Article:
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A LACK of housing services for women is putting victims of violence at greater risk of homelesness, a report has warned.
There is a strong link between violence and women becoming homeless which is often not talked about, according to the Centre for Homelessness Impact (CHI) and Centre for Regional Economic and Social Research.
One reason for this, highlighted in the report, is shortages of women-only temporary accommodation.
Testimonies by women included in the report show how some ended up on the streets because they felt it was safer than staying in mixed accommodation.
One, Ash, said sharing accommodation with men was not an option for traumatised women like herself.
“It leads to feeling chronically unsafe which can have harmful repercussions,” she said.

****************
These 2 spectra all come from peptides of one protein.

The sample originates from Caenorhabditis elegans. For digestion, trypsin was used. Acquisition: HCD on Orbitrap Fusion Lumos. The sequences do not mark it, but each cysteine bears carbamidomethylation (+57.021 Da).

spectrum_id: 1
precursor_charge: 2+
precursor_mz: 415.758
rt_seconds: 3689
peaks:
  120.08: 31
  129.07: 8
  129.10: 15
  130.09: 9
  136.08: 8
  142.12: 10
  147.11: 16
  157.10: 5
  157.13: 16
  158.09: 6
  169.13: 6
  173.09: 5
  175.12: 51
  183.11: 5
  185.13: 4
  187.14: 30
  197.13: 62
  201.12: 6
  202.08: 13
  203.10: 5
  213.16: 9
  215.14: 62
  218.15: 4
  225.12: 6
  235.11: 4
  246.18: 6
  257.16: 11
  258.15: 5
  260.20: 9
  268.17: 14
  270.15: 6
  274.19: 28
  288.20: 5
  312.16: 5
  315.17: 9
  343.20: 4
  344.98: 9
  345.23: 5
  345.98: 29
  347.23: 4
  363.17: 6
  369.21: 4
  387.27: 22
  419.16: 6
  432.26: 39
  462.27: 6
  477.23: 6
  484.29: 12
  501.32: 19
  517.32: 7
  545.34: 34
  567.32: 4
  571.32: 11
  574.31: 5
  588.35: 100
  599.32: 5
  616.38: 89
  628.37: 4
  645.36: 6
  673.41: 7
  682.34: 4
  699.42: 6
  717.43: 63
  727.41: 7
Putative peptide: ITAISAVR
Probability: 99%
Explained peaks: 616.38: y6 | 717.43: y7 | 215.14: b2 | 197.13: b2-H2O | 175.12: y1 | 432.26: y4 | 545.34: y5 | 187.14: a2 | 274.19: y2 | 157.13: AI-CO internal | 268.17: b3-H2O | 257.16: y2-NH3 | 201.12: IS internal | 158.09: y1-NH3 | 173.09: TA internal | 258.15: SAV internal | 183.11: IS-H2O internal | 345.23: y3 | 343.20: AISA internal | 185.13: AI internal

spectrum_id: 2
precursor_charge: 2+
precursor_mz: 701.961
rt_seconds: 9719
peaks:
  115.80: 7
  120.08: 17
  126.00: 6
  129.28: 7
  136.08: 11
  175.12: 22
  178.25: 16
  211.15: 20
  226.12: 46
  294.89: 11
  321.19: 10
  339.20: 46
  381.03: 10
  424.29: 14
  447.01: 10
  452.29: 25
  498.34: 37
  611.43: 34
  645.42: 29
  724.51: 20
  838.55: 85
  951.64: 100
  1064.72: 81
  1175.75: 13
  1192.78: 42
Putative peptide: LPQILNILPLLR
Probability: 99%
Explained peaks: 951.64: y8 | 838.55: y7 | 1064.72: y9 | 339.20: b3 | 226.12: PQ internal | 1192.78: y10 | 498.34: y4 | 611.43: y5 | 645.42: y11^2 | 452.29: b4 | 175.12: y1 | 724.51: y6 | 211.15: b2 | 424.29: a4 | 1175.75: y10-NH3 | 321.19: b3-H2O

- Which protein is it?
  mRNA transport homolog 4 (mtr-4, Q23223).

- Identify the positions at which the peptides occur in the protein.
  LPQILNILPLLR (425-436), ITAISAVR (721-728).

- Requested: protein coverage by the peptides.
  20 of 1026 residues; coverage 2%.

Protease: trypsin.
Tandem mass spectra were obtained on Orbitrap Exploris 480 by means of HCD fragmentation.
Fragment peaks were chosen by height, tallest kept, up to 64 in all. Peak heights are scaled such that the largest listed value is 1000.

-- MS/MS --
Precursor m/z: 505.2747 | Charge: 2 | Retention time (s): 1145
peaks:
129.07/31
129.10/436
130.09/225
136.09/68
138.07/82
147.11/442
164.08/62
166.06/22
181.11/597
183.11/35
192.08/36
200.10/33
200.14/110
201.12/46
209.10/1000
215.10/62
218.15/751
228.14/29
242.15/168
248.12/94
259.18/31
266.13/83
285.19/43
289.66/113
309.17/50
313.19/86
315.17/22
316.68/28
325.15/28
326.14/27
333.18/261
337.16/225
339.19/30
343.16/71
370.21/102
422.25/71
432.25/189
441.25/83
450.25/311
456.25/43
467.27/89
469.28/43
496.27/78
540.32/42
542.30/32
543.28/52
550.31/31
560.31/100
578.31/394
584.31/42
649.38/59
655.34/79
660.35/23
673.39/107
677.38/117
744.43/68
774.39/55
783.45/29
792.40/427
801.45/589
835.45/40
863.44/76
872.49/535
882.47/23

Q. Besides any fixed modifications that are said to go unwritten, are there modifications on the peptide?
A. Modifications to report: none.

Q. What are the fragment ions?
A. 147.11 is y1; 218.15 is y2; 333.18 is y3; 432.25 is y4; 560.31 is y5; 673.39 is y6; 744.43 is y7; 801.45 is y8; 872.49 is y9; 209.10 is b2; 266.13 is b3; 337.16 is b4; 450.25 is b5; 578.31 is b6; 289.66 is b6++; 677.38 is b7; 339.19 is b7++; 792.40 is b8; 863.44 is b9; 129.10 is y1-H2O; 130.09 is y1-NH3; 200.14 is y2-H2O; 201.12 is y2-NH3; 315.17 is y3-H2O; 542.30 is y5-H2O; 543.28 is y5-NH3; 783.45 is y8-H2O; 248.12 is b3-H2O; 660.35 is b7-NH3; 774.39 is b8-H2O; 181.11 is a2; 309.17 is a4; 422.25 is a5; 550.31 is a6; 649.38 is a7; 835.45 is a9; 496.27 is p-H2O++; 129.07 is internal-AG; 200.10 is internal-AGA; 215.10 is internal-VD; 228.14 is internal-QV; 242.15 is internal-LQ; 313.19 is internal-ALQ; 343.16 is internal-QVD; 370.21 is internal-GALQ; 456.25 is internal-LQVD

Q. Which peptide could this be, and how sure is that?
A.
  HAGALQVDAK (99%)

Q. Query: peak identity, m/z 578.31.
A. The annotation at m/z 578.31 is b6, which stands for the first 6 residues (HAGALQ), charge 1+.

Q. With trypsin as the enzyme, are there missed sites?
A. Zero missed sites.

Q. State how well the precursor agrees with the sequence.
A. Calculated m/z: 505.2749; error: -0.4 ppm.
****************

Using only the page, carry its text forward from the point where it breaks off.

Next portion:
The groups’ report, Women, Homelessness and Violence: What Works? is calling for more women-only temporary accommodation to be made available.
The groups also expressed concerns about shortfalls in services supporting women subjected to historic experiences of violence and their link with homelessness.
One in five women who experience extensive violence become homeless compares to 1 per cent of those who have not, according to previous research.
The groups said that the full significance of violence is often missed as a reason for a woman becoming homeless, with services focusing on behaviours such as drug or alcohol misuse, which can be responses to trauma.
CHI chief executive Dr Ligia Teixeira said: “It is important that both policy and practice improve where these fall short in meeting the needs of women, including the needs of those with historic experiences of violence who are still living with its consequences.”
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